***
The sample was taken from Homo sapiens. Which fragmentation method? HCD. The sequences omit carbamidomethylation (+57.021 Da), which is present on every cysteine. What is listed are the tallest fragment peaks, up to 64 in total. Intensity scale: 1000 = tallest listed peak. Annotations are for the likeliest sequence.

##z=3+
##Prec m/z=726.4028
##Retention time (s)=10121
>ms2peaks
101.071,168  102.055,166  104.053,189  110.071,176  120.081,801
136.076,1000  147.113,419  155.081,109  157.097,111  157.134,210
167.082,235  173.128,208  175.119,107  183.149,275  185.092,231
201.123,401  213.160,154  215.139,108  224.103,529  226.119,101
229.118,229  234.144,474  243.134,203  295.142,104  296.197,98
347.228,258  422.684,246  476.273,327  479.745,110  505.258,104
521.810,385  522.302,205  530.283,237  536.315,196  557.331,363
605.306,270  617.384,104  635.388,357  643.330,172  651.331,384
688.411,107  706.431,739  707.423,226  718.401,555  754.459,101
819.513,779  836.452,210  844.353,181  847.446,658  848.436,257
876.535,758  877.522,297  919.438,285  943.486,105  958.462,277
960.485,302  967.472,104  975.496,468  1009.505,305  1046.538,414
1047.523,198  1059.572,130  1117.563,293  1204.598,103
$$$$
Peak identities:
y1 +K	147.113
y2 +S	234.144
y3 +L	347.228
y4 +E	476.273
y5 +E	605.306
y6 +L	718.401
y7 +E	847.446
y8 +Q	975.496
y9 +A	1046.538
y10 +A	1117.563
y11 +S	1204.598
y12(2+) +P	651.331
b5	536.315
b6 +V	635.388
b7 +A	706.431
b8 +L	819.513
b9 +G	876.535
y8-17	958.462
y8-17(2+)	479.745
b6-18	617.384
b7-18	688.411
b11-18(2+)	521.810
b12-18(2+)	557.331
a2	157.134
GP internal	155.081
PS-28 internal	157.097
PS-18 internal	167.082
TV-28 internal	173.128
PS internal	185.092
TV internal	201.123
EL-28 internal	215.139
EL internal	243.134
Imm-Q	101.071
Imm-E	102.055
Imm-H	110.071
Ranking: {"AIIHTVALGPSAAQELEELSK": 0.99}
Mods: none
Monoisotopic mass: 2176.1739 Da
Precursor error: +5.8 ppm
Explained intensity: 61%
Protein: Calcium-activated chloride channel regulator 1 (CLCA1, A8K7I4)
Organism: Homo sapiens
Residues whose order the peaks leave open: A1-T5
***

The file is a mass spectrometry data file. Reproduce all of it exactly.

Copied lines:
The sample was taken from Homo sapiens. Which fragmentation method? HCD. The sequences omit carbamidomethylation (+57.021 Da), which is present on every cysteine. What is listed are the tallest fragment peaks, up to 64 in total. Intensity scale: 1000 = tallest listed peak. Annotations are for the likeliest sequence.

##z=3+
##Prec m/z=726.4028
##Retention time (s)=10121
>ms2peaks
101.071,168  102.055,166  104.053,189  110.071,176  120.081,801
136.076,1000  147.113,419  155.081,109  157.097,111  157.134,210
167.082,235  173.128,208  175.119,107  183.149,275  185.092,231
201.123,401  213.160,154  215.139,108  224.103,529  226.119,101
229.118,229  234.144,474  243.134,203  295.142,104  296.197,98
347.228,258  422.684,246  476.273,327  479.745,110  505.258,104
521.810,385  522.302,205  530.283,237  536.315,196  557.331,363
605.306,270  617.384,104  635.388,357  643.330,172  651.331,384
688.411,107  706.431,739  707.423,226  718.401,555  754.459,101
819.513,779  836.452,210  844.353,181  847.446,658  848.436,257
876.535,758  877.522,297  919.438,285  943.486,105  958.462,277
960.485,302  967.472,104  975.496,468  1009.505,305  1046.538,414
1047.523,198  1059.572,130  1117.563,293  1204.598,103
$$$$
Peak identities:
y1 +K	147.113
y2 +S	234.144
y3 +L	347.228
y4 +E	476.273
y5 +E	605.306
y6 +L	718.401
y7 +E	847.446
y8 +Q	975.496
y9 +A	1046.538
y10 +A	1117.563
y11 +S	1204.598
y12(2+) +P	651.331
b5	536.315
b6 +V	635.388
b7 +A	706.431
b8 +L	819.513
b9 +G	876.535
y8-17	958.462
y8-17(2+)	479.745
b6-18	617.384
b7-18	688.411
b11-18(2+)	521.810
b12-18(2+)	557.331
a2	157.134
GP internal	155.081
PS-28 internal	157.097
PS-18 internal	167.082
TV-28 internal	173.128
PS internal	185.092
TV internal	201.123
EL-28 internal	215.139
EL internal	243.134
Imm-Q	101.071
Imm-E	102.055
Imm-H	110.071
Ranking: {"AIIHTVALGPSAAQELEELSK": 0.99}
Mods: none
Monoisotopic mass: 2176.1739 Da
Precursor error: +5.8 ppm
Explained intensity: 61%
Protein: Calcium-activated chloride channel regulator 1 (CLCA1, A8K7I4)
Organism: Homo sapiens
Residues whose order the peaks leave open: A1-T5